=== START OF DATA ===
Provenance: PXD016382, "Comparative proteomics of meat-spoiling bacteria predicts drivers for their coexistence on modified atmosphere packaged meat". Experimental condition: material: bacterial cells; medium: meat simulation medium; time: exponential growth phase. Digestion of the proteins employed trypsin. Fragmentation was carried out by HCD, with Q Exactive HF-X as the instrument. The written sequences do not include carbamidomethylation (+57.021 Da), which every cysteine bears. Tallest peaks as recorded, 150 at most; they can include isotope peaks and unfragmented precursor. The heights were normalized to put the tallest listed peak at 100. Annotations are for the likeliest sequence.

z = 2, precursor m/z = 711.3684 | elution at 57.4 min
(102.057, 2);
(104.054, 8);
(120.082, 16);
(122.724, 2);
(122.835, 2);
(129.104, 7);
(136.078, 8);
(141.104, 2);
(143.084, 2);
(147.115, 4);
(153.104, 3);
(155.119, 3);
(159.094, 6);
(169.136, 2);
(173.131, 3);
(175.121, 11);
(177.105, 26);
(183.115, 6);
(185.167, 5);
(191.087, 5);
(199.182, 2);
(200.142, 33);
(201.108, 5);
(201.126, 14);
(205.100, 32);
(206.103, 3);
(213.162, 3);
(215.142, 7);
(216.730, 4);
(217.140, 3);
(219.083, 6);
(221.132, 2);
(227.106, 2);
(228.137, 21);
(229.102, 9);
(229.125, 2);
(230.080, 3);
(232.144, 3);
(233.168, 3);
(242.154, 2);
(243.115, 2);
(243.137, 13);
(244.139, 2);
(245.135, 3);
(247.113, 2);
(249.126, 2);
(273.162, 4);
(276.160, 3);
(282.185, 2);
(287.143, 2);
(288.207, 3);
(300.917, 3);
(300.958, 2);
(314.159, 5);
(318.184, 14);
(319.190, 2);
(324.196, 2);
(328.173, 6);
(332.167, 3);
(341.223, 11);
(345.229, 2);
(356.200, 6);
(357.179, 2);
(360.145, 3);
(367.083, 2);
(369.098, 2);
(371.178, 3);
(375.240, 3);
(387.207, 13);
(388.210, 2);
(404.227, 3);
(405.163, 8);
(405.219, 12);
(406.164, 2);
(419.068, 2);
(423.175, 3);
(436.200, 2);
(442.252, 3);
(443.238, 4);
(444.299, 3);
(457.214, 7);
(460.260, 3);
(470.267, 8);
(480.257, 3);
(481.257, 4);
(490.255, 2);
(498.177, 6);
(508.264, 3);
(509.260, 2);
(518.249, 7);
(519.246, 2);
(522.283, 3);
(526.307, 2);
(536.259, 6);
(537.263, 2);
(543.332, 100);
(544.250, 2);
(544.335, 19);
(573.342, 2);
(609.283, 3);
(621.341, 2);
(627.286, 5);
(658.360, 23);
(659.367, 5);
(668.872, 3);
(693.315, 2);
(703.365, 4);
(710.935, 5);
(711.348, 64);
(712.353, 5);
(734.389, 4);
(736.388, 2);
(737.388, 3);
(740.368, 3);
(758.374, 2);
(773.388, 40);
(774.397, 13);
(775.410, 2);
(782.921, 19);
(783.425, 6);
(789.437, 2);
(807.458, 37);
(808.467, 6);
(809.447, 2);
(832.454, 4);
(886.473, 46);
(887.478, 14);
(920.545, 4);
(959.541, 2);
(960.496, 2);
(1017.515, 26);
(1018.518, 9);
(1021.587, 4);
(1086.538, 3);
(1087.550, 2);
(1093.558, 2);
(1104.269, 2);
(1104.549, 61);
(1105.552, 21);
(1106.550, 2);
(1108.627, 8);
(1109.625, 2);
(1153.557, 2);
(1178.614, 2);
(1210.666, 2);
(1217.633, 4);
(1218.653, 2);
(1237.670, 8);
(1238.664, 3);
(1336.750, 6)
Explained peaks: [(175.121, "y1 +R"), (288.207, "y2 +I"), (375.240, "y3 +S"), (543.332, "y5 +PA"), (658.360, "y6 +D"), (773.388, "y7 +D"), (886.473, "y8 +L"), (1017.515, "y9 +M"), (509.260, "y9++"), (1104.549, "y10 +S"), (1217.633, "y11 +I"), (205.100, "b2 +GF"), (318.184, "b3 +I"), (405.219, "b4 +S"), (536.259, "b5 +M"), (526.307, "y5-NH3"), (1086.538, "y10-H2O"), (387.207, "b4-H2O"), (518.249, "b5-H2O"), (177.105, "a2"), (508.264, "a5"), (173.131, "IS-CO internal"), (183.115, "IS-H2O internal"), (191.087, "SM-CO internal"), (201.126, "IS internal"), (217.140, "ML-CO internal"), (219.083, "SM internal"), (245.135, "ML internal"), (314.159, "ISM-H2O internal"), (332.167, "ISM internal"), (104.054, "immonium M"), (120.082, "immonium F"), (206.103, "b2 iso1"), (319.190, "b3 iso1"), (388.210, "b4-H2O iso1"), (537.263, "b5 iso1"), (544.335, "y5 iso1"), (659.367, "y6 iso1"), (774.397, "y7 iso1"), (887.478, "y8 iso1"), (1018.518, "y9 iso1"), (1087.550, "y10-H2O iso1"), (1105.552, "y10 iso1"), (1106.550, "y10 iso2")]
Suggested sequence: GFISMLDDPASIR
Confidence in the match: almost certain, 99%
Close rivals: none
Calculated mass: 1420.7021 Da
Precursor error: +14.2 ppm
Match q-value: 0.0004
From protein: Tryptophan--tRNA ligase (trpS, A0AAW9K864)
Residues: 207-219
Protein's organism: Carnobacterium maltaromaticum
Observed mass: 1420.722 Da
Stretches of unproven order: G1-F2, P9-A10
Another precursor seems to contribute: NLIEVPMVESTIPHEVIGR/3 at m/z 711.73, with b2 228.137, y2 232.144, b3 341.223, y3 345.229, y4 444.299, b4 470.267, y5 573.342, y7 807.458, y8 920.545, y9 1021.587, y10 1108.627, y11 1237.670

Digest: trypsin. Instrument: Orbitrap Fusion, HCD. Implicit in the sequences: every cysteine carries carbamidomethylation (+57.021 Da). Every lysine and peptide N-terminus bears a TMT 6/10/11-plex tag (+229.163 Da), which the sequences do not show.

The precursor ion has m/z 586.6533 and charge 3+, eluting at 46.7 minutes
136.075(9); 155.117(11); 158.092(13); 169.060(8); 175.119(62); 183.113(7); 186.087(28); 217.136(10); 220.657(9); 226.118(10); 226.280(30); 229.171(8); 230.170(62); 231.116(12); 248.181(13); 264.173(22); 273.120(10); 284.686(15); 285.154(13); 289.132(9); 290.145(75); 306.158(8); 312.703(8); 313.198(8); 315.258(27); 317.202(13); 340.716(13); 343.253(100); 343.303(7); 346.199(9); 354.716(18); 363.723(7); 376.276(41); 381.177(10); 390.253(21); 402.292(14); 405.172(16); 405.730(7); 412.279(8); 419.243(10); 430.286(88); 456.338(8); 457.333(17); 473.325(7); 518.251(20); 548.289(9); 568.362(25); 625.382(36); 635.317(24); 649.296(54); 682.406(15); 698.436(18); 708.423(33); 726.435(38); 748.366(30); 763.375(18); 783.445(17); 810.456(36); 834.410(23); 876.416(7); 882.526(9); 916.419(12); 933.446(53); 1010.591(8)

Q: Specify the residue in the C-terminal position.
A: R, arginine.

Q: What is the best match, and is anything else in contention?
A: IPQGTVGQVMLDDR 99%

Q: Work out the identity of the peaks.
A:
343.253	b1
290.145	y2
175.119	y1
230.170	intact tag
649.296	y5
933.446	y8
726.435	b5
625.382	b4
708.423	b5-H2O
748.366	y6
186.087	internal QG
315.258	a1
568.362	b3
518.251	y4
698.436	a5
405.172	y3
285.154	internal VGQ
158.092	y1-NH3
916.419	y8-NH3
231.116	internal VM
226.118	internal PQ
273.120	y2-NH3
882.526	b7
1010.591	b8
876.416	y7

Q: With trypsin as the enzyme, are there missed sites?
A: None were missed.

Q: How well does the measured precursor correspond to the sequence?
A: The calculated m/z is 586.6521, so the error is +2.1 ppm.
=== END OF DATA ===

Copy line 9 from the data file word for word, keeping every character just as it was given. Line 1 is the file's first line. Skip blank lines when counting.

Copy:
(136.078, 8);